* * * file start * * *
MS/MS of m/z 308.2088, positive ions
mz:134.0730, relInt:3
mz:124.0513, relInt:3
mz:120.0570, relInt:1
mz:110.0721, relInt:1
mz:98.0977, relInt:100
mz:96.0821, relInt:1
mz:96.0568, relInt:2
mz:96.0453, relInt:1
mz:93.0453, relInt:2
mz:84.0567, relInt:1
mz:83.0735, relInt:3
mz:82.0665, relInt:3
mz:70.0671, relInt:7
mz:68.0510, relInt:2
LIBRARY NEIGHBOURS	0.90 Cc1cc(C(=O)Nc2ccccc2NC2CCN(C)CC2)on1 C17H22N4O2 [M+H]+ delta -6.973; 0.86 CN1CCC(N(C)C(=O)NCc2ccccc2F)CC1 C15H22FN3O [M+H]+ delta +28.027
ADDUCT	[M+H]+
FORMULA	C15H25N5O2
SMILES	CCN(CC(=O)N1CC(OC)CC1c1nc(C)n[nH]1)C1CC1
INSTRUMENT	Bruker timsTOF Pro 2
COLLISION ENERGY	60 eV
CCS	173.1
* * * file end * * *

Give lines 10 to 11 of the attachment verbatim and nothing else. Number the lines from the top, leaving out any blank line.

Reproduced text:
mz:93.0453, relInt:2
mz:84.0567, relInt:1